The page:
T 1:00-3:30pm, 210 Anderson Hall
Small, focused, intermediate-level course in discussion, workshop and/or design-based format on topics related to current research in architecture.
This seminar investigates how we understand and perceive the physical environment through architectural representation. Students study the ways pictorial techniques mediate real and imaginary realms by learning the mechanics of perspective (antique and Renaissance), parallel projection, axonometry, computer rendering projection, and raster imaging. By studying the conditions surrounding each representational modes’ founding, the course mines underlying ethos driving their particular ways of picturing. 
Through drawing and reading, students take a critical approach to unpacking the embedded ideologies within pictorial techniques, and hence the means and methods of architectural production. Discussions reference selected readings by Erwin Panofsky, Pier Vittorio Aureli, Alberto Pérez-Gómez, Michel Foucault, Lorraine Daston, Peter Galison, and Martin Jay. From these theoretical underpinnings, students explore how notions of time, space, and subjectivity have changed with the shift from projective to non-projective representation.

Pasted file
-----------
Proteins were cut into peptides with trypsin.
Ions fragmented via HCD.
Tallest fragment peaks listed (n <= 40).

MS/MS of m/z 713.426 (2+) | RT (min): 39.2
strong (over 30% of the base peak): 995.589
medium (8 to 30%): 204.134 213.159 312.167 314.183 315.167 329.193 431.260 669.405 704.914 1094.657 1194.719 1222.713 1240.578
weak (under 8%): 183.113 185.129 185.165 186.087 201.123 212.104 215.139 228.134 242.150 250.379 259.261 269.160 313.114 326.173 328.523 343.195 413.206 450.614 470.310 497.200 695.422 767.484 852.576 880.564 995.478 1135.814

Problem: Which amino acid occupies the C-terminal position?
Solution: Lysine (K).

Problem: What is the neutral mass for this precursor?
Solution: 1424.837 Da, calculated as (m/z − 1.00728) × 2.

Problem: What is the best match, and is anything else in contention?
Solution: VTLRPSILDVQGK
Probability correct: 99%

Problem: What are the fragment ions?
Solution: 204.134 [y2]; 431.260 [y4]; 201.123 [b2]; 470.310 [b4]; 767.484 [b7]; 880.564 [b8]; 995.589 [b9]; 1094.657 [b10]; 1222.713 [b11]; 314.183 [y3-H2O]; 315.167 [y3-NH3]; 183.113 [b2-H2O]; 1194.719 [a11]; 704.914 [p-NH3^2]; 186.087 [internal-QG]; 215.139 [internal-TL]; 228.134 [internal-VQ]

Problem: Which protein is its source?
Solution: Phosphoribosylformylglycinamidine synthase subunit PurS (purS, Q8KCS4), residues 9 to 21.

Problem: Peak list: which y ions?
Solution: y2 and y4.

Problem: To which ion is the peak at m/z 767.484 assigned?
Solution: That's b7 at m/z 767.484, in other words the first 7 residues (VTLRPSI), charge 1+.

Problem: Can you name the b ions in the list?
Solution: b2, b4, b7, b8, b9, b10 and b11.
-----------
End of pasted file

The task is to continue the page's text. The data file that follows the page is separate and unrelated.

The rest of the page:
Open to architecture students only, juniors and above. Space is limited and registration does not guarantee a space in this course. The final course roster is formulated on the first day of class by the individual instructor.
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